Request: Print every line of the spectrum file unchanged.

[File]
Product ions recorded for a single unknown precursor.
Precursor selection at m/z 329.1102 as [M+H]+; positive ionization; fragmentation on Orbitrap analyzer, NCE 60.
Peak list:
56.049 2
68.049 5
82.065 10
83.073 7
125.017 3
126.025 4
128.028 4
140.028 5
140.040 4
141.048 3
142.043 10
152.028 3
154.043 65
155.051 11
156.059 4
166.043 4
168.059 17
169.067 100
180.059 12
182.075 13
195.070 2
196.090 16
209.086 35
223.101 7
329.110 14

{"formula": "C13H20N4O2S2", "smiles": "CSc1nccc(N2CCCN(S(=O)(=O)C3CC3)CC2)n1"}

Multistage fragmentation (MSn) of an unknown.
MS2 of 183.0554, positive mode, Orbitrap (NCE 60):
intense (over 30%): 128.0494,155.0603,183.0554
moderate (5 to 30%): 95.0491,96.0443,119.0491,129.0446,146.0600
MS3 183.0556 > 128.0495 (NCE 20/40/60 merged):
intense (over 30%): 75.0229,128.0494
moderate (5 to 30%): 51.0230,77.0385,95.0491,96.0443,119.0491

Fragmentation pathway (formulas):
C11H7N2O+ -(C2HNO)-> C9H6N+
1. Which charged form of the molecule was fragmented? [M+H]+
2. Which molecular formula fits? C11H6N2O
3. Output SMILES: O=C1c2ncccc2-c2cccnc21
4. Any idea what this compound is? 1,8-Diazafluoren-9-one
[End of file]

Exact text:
Product ions recorded for a single unknown precursor.
Precursor selection at m/z 329.1102 as [M+H]+; positive ionization; fragmentation on Orbitrap analyzer, NCE 60.
Peak list:
56.049 2
68.049 5
82.065 10
83.073 7
125.017 3
126.025 4
128.028 4
140.028 5
140.040 4
141.048 3
142.043 10
152.028 3
154.043 65
155.051 11
156.059 4
166.043 4
168.059 17
169.067 100
180.059 12
182.075 13
195.070 2
196.090 16
209.086 35
223.101 7
329.110 14

{"formula": "C13H20N4O2S2", "smiles": "CSc1nccc(N2CCCN(S(=O)(=O)C3CC3)CC2)n1"}

Multistage fragmentation (MSn) of an unknown.
MS2 of 183.0554, positive mode, Orbitrap (NCE 60):
intense (over 30%): 128.0494,155.0603,183.0554
moderate (5 to 30%): 95.0491,96.0443,119.0491,129.0446,146.0600
MS3 183.0556 > 128.0495 (NCE 20/40/60 merged):
intense (over 30%): 75.0229,128.0494
moderate (5 to 30%): 51.0230,77.0385,95.0491,96.0443,119.0491

Fragmentation pathway (formulas):
C11H7N2O+ -(C2HNO)-> C9H6N+
1. Which charged form of the molecule was fragmented? [M+H]+
2. Which molecular formula fits? C11H6N2O
3. Output SMILES: O=C1c2ncccc2-c2cccnc21
4. Any idea what this compound is? 1,8-Diazafluoren-9-one